Affine logic is a substructural logic whose proof theory rejects the structural rule of contraction. It can also be characterized as linear logic with weakening.
The name "affine logic" is associated with linear logic, to which it differs by allowing the weakening rule. Jean-Yves Girard introduced the name as part of the geometry of interaction semantics of linear logic, which characterises linear logic in terms of linear algebra; here he alludes to affine transformations on vector spaces.^{[1]}
Affine logic predated linear logic. V. N. Grishin used this logic in 1974,^{[2]} after observing that Russell's paradox cannot be derived in a set theory without contraction, even with an unbounded comprehension axiom.^{[3]} Likewise, the logic formed the basis of a decidable subtheory of predicate logic, called 'Direct logic' (Ketonen & Wehrauch, 1984; Ketonen & Bellin, 1989).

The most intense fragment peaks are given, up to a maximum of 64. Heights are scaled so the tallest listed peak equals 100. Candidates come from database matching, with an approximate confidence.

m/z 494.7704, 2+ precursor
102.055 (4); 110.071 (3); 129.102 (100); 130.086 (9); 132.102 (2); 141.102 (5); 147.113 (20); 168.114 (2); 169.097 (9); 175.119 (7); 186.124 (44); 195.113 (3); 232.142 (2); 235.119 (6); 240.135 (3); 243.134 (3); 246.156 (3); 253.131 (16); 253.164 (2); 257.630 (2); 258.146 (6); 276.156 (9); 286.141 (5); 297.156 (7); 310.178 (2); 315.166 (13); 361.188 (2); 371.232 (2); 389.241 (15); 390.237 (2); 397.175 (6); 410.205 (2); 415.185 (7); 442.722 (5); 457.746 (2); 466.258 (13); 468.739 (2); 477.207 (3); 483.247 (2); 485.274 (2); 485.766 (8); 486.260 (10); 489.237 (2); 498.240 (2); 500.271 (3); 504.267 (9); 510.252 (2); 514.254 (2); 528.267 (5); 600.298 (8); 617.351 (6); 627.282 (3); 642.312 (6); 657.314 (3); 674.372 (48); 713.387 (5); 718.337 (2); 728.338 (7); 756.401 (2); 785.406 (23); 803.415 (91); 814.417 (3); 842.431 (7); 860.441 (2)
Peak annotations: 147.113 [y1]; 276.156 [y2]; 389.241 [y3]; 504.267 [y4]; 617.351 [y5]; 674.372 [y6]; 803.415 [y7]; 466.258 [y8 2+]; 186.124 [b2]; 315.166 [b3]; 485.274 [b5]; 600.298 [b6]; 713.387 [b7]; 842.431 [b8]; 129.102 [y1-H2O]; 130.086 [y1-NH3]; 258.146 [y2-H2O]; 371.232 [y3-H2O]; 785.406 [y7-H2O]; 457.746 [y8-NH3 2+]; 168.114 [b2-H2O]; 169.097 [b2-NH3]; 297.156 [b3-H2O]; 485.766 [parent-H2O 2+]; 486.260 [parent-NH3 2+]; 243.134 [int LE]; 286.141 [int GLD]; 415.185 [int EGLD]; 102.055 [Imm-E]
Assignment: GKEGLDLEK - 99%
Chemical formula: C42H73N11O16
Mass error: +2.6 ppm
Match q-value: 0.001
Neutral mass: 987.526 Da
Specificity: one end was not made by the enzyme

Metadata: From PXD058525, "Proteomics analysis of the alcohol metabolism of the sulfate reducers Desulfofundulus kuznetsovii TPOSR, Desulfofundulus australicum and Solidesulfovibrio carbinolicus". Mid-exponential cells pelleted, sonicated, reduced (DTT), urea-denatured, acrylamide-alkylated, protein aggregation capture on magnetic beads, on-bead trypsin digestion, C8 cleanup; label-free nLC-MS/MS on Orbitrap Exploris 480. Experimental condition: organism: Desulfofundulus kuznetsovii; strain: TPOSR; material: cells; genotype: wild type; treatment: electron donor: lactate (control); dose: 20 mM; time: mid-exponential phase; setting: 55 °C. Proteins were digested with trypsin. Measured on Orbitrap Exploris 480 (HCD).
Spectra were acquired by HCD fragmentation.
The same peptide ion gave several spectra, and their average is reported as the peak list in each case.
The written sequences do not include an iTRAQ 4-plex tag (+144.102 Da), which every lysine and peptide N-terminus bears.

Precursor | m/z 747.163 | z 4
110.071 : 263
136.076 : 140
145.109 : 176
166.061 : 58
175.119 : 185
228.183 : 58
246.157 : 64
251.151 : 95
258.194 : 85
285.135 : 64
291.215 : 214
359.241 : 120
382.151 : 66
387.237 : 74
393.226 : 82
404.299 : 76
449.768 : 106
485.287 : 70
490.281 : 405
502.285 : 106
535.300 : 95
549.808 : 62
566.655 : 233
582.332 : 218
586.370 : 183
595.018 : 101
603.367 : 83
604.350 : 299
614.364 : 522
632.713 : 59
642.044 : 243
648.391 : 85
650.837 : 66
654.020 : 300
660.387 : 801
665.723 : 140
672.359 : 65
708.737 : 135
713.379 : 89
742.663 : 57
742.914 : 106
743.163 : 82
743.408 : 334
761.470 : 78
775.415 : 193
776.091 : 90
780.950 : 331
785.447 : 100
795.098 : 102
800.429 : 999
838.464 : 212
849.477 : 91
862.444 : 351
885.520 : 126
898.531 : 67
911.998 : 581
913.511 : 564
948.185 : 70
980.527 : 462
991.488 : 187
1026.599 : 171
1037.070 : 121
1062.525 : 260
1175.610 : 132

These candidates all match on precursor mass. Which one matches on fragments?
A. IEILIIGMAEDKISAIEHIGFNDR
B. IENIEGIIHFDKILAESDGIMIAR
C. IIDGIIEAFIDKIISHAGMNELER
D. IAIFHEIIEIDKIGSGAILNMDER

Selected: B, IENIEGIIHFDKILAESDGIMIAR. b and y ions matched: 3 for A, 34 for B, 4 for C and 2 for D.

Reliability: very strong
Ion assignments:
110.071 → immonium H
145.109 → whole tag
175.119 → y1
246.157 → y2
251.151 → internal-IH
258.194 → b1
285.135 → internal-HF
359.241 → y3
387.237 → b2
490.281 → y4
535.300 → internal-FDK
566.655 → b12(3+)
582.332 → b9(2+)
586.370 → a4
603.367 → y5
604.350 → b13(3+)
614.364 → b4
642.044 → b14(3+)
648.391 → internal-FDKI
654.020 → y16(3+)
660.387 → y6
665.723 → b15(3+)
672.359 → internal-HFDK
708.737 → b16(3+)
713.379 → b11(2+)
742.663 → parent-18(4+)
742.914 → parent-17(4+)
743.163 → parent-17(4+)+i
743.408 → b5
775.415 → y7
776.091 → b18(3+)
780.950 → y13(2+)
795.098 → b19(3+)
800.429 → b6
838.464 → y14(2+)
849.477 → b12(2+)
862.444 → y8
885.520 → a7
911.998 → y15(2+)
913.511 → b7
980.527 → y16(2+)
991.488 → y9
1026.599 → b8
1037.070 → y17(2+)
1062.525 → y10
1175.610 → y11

Affine logic can be embedded into linear logic by rewriting the affine arrow as the linear arrow .
Whereas full linear logic (i.e. propositional linear logic with multiplicatives, additives and exponentials) is undecidable, full affine logic is decidable.
Affine logic forms the foundation of ludics.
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